Can vitamin D lower a person’s risk for type 2 diabetes? The National Institutes of Health (NIH) has high hopes that it can.

The NIH is donating millions of dollars to fund research that will investigate whether or not vitamin D supplements can effectively prevent type 2 diabetes, Medical Daily reported.  The Vitamin D and Type 2 Diabetes study – also known as D2d – will involve more than 20 health centers across the United States. Each health center has pledged to take up the task of analyzing vitamin D’s potential benefits.

The researchers cited the recent increase in the use of vitamin D supplements as a motivating factor for their study.

“Vitamin D use has risen sharply in the U.S. in the last 15 years, since it has been suggested as a remedy for a variety of conditions, including prevention of type 2 diabetes,” said Dr. Myrlene Staten, the project officer for D2d at the National Institute of Diabetes and Digestive and Kidney Diseases. “But we need rigorous testing to determine if vitamin D will help prevent diabetes. That’s what D2d will do.”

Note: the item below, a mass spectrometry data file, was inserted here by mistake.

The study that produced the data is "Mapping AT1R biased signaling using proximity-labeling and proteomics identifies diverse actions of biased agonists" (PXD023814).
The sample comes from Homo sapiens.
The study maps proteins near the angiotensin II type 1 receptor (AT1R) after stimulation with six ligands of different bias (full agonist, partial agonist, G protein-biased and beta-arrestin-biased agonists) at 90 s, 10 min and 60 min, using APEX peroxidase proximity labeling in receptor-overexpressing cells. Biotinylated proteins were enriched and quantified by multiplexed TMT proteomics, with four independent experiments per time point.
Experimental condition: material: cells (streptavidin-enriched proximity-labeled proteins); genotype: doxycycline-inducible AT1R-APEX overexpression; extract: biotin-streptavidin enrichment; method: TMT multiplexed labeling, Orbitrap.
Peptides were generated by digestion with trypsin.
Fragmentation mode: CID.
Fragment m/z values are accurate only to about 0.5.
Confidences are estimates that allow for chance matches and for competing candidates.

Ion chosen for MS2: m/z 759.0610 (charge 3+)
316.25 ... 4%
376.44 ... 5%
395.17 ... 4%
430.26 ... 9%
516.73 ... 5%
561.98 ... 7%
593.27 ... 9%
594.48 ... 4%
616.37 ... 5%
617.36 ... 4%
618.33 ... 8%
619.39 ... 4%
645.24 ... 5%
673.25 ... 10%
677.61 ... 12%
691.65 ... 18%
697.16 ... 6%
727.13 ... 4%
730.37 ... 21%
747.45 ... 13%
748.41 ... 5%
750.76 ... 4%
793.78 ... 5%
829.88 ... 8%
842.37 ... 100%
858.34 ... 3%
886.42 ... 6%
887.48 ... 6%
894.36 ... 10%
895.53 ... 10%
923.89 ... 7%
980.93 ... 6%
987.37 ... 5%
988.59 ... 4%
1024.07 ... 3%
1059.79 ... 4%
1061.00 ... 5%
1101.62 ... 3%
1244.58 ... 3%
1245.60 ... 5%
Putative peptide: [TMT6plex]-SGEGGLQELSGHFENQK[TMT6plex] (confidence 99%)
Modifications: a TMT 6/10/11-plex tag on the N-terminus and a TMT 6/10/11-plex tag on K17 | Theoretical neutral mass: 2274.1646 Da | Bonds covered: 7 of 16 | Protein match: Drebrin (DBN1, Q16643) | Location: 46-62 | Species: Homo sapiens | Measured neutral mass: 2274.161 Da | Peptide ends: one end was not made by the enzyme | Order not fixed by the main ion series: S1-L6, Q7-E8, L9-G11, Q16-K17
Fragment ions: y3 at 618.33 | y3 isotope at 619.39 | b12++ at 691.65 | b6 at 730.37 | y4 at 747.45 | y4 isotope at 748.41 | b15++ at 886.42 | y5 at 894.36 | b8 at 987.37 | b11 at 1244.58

The study will follow more than 2,500 volunteers, over the age of 30, who have been diagnosed with prediabetes, a condition characterized by glucose levels that are higher than normal.  According to Medical Daily, half of the participants will receive 4,000 international units (IUs) of vitamin D and the other half will receive a placebo.

According to the Centers for Disease Control and Prevention, 25.8 million Americans (8.3 percent of the population) suffer from diabetes, and 18.8 million Americans remain undiagnosed.  Characterized by the body’s inability to properly metabolize sugar, type 2 diabetes can lead to a range of health problems, including cardiovascular disease, stroke, nerve damage, kidney failure and many more.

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